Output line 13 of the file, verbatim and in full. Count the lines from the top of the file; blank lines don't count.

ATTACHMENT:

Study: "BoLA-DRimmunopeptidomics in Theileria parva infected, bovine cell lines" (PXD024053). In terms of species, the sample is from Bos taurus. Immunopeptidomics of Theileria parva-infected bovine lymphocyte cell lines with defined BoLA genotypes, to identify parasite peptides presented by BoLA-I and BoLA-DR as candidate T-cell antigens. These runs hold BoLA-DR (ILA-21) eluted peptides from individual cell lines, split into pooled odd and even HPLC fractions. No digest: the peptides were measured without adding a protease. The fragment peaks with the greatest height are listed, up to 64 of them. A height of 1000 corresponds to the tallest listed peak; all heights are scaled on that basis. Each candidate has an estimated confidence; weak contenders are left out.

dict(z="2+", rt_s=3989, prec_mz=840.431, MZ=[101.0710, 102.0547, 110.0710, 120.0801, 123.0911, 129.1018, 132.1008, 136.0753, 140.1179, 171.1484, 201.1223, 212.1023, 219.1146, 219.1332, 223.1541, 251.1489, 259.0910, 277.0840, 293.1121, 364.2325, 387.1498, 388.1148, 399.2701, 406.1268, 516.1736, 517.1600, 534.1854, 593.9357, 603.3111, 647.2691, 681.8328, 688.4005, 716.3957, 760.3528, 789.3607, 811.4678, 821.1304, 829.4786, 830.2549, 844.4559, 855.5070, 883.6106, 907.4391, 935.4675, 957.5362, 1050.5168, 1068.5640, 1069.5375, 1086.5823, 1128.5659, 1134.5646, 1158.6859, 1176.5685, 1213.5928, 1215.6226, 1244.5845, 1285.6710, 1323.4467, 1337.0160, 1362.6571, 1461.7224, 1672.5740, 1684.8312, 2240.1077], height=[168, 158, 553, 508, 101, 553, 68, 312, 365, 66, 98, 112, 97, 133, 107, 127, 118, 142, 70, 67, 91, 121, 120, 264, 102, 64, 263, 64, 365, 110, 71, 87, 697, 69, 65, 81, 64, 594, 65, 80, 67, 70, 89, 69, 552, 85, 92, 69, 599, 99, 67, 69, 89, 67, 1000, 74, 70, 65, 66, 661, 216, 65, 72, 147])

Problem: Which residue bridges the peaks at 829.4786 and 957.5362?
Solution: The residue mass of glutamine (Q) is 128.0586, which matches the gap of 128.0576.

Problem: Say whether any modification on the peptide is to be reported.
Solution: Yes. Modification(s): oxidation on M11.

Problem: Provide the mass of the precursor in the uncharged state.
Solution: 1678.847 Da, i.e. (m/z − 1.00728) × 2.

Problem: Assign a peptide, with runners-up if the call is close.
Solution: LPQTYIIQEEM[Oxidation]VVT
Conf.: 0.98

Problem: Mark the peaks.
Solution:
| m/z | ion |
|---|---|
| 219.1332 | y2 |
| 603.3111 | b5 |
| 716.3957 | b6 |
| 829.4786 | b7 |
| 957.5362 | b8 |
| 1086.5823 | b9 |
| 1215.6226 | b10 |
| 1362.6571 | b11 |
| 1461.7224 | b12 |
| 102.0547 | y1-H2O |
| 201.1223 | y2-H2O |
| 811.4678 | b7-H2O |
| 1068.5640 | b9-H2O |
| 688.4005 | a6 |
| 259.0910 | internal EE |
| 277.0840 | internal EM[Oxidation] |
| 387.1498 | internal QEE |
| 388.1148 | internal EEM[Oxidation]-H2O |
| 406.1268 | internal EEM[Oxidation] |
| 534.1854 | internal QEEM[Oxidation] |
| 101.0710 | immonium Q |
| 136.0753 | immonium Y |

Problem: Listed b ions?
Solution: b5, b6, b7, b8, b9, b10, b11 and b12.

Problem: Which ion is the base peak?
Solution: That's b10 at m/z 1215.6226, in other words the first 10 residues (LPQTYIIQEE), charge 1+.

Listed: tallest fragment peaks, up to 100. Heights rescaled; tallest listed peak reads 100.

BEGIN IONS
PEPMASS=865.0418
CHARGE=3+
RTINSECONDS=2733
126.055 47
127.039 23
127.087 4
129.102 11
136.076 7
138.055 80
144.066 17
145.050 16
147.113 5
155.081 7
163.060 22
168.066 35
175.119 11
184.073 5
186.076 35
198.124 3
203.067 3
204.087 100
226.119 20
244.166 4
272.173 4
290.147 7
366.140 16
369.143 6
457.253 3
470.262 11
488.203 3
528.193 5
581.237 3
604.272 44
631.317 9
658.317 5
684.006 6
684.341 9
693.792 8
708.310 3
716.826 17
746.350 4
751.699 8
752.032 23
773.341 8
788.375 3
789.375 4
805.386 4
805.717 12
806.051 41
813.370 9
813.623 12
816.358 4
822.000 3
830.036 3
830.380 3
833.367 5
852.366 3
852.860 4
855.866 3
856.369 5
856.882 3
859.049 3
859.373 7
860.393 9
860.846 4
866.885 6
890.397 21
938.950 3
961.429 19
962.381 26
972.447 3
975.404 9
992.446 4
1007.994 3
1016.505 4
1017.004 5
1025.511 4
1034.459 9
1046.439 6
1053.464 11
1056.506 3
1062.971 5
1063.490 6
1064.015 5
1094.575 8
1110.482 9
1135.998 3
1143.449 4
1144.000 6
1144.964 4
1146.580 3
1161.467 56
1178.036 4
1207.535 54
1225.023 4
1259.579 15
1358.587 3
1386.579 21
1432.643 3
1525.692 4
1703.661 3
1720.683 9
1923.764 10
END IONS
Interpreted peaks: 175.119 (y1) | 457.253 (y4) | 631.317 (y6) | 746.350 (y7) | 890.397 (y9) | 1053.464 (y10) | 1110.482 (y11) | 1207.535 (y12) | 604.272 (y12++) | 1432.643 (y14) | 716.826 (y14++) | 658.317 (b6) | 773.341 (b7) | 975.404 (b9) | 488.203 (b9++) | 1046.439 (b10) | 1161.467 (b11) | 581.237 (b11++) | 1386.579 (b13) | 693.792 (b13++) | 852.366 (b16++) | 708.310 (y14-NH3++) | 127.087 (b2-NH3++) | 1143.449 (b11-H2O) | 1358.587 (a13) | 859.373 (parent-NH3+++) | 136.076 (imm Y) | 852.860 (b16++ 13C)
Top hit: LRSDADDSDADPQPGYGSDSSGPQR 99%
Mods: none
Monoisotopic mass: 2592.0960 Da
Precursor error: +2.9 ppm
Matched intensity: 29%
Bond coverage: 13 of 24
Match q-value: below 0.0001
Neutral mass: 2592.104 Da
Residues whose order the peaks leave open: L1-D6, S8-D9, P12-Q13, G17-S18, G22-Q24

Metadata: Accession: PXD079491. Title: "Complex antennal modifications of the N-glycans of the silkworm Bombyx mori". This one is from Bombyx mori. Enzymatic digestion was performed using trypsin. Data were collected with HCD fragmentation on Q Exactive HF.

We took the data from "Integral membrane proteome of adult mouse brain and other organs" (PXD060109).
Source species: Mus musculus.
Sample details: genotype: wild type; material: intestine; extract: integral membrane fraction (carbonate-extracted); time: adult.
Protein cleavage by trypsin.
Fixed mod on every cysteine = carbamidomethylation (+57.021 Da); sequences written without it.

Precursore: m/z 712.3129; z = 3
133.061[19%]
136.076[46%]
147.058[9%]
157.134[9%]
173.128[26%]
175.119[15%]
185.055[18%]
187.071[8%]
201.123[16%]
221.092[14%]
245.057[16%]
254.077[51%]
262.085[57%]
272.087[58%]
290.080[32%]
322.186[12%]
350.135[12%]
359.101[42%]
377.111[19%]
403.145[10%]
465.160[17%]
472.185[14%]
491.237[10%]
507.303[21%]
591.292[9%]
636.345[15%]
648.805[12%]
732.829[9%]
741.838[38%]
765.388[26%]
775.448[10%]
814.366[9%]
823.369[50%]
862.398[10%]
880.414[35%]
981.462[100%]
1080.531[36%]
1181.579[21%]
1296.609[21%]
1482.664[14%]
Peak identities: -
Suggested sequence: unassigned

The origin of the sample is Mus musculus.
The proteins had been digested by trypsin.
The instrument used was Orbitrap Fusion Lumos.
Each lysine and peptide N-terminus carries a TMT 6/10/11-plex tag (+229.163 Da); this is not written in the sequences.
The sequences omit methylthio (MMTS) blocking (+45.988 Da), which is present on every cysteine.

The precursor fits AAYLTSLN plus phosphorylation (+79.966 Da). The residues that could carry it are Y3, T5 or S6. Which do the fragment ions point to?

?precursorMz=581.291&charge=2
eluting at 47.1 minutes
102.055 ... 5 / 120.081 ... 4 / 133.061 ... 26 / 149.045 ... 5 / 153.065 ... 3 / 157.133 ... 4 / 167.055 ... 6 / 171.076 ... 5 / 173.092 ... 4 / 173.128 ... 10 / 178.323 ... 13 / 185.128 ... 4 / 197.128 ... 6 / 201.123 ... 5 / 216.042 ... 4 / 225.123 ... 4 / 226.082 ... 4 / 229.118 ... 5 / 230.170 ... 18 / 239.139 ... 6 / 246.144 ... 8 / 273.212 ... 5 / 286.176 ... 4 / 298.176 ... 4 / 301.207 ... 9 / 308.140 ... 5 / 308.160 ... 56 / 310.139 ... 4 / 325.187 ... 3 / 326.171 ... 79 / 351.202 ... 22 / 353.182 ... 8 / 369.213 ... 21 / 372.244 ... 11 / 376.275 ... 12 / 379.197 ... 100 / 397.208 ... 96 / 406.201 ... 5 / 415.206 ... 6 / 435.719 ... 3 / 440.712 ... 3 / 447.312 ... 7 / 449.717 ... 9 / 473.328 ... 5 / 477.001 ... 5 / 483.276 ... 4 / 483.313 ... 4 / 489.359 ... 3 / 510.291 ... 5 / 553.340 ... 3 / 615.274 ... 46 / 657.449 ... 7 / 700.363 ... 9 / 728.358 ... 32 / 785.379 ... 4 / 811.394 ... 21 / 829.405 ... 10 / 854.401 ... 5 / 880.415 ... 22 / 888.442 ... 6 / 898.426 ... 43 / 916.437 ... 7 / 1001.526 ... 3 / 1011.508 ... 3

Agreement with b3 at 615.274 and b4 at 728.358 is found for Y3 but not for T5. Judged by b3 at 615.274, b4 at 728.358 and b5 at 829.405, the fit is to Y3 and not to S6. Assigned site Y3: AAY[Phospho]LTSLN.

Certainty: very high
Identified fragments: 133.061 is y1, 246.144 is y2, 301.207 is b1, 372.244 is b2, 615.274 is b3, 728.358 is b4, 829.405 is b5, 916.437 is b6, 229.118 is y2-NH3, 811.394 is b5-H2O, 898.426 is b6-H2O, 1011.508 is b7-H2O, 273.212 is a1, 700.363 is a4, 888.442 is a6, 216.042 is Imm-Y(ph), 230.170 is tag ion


Solution: